In her article Humanitarian exploits: Ordinary displacement and the political economy of the global refugee regime, Georgina Ramsay states: “policy shifts only sustain survival, not meaningful livelihoods” (2020:7). For example, UK policy states that refugees are granted 28 days of asylum support once granted refugee status, after which any cash allowance and governmental support is taken away and refugees are left to fend for themselves. As a result, many refugees become reliant on services provided by humanitarian organizations such as the British Red Cross, who work to provide clothing, safe housing and advice to refugees. This necessary focus on survival allows very little room for the wants, needs and desires of refugees outside of biological necessity, hence reducing individuals to a state of bare life where they have little agency over their future prospects. In addition, this giving and taking away of support, coupled with ever changing policy, contribute to the state of liminality. In Cabot’s ethnography about the use of the pink card during the asylum process in Greece (2012), we can see how documentation both reduces people’s experiences to a piece of paper, and simultaneously traps them in a temporal limbo. “While recognition as a refugee conveys the right to protection in a host country, the category of ‘asylum seeker’ connotes a temporary relationship to a nation-state in which the right to stay is itself highly transitory” (Cabot, 2012:17). This ‘temporary relationship’ restricts the opportunities for individual growth, trapping people with no perceivable future or opportunity for a full life.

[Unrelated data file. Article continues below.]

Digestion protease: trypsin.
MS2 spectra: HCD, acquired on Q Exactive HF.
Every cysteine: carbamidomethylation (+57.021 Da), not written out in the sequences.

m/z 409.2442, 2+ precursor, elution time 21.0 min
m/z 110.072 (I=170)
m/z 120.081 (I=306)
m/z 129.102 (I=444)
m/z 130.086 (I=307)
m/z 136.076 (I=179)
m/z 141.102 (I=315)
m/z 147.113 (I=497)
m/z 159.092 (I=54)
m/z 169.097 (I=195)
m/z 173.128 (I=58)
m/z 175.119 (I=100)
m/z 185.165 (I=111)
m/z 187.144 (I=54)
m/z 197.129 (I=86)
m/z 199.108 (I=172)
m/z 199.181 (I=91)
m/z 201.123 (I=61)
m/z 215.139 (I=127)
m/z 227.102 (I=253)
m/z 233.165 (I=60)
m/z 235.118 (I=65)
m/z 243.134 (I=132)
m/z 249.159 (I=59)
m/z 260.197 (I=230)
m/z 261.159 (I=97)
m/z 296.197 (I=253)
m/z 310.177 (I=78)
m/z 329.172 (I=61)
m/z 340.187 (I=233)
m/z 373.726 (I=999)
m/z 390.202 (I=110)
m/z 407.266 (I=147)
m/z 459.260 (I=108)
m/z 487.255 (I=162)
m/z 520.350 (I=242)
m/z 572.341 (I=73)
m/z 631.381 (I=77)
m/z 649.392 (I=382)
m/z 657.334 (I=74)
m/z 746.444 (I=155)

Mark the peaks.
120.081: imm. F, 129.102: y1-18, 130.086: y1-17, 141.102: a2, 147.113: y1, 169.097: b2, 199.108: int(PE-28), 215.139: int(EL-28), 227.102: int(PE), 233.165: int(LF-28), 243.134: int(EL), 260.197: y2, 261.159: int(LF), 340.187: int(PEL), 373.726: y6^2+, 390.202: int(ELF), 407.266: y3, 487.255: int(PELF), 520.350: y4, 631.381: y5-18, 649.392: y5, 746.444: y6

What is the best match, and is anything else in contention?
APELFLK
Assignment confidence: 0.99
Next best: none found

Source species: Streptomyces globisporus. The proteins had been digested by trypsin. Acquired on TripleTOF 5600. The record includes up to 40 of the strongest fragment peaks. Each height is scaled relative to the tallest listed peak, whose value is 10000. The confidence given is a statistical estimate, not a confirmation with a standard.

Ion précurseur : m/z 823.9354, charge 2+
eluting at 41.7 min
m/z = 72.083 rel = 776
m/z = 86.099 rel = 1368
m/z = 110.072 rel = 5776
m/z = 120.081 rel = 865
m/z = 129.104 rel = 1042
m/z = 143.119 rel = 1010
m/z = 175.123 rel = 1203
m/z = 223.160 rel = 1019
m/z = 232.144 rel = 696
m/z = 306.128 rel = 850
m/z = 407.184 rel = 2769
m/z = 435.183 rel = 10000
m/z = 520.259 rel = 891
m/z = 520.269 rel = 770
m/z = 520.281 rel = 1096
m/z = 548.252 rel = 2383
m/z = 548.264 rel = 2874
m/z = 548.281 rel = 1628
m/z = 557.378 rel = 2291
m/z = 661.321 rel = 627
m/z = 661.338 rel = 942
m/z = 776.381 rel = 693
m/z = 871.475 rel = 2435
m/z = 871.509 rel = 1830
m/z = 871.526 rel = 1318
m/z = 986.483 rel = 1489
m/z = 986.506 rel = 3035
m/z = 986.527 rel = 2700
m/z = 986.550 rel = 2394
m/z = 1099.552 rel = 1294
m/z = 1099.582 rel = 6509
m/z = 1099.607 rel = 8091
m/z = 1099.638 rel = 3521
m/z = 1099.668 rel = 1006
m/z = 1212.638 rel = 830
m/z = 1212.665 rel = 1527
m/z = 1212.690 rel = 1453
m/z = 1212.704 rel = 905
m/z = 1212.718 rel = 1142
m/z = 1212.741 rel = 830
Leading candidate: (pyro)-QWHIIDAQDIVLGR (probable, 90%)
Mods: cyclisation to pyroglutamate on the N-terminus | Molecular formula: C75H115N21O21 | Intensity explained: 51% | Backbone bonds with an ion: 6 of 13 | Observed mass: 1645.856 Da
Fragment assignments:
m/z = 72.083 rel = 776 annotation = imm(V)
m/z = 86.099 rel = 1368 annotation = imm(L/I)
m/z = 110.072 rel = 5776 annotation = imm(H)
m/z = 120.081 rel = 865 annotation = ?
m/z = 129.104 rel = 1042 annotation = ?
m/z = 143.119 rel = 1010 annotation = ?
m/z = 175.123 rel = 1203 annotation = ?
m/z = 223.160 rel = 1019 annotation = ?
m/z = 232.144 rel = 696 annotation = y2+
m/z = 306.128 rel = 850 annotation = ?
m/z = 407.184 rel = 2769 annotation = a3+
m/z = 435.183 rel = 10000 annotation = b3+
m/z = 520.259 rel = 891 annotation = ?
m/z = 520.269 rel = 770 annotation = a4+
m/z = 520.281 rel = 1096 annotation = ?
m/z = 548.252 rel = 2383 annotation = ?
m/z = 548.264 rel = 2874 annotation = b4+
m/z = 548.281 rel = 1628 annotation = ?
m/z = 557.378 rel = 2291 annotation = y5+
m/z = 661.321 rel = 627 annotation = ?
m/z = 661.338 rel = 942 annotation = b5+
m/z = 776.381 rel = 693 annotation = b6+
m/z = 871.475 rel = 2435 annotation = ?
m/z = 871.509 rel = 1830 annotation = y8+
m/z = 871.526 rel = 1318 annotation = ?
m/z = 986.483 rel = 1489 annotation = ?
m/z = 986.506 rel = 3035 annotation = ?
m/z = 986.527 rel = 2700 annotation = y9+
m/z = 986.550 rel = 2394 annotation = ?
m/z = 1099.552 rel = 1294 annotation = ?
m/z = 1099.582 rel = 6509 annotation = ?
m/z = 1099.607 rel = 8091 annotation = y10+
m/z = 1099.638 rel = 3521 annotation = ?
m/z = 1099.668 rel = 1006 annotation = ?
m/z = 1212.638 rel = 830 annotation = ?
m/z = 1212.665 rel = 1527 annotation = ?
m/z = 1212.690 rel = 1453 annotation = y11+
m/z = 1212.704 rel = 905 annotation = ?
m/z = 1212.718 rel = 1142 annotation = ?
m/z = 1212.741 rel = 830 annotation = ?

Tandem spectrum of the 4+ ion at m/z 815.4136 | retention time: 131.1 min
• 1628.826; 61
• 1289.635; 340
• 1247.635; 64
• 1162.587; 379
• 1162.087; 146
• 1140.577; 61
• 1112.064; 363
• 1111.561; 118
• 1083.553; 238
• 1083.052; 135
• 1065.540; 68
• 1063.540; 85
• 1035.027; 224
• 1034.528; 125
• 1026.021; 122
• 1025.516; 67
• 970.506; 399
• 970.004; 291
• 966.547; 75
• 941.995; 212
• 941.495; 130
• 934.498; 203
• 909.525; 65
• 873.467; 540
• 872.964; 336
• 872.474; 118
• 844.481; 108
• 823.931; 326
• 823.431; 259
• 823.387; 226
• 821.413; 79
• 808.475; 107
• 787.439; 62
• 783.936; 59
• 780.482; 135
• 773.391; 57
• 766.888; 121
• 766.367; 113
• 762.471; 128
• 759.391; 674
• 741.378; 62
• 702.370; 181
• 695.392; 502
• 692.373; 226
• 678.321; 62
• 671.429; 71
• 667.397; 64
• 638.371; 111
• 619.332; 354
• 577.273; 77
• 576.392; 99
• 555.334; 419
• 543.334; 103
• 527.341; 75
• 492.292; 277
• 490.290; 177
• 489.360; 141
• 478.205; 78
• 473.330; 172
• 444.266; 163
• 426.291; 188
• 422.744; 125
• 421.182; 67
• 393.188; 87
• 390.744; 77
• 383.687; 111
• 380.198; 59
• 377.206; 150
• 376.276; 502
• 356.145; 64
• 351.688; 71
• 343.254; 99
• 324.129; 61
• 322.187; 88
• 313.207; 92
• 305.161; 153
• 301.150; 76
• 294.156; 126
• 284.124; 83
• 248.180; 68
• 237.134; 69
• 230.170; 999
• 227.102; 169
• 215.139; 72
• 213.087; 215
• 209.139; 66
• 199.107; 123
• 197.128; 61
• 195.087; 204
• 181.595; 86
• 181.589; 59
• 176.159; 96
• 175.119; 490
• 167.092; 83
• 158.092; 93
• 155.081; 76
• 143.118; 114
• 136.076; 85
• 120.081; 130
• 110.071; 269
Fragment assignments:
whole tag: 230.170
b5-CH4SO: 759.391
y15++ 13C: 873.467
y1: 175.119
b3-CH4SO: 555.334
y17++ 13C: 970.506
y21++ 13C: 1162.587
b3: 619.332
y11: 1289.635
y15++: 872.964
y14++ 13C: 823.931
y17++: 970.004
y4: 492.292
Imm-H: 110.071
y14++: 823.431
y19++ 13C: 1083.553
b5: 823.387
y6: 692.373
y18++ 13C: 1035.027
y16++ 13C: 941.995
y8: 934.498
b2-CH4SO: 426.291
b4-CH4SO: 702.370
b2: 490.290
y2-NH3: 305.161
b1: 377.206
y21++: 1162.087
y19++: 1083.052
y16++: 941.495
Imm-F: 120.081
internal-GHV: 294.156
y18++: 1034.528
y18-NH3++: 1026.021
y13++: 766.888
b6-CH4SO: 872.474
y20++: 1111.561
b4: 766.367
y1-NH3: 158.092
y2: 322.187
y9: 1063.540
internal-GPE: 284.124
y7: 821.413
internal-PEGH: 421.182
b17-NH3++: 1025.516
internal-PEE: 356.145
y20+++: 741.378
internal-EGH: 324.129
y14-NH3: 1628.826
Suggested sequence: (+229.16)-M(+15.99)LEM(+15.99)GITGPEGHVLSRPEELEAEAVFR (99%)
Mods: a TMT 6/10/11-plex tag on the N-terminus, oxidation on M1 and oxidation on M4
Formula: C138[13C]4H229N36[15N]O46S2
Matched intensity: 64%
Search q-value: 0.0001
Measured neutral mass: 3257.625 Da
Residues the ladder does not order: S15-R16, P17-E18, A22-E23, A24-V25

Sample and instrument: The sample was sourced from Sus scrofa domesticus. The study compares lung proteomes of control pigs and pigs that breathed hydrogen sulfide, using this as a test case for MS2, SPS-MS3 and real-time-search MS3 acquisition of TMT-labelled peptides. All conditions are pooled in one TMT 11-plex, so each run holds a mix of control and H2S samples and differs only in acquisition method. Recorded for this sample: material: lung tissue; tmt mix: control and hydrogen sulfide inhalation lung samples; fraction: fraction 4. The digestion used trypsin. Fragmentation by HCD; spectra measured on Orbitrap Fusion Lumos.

Bringing together these ideas and theories, our exhibition aims to present the contrasting identities as perceived by refugees themselves and the humanitarian organizations working in developed countries. The contrasting sides of our exhibit (the individuals versus the collective) aims to highlight the differences between refugee’s aspirations and their lived realities after migrating to developed countries. We show how individuality is lost and a collective identity of the bare, suffering subject is found in its place.


Agamben, G., 1998. Homo Sacer Soveriegn Power and Bare Life. Redwood City : Stanford University Press.

Arendt, H., 1959. The Human Condition. New York: Doubleday Anchor.

Brun, C., 2016. There is no Future in Humanitarianism: Emergency, Temporality and Protracted Displacement. History and Anthropology, 27(4), pp. 393-410.

Cabot, H. (2012) ‘The Governance of Things: Documenting Limbo in the Greek Asylum Procedure’, Political and Legal Anthropology Review (PoLAR), 35(1), pp. 11–29.

Malkki, L.H. (1996) ‘Speechless Emissaries: Refugees, Humanitarianism, and Dehistoricization’, Cultural Anthropology, 11(3),

Ramsay, G. (2020) ‘Humanitarian exploits: Ordinary displacement and the political economy of the global refugee regime’, Critique of Anthropology, 40(1), pp. 3–27.

Redfield, P. (2005) ‘Doctors, Borders, and Life in Crisis’, Cultural Anthropology, 20(3), pp. 328– 361.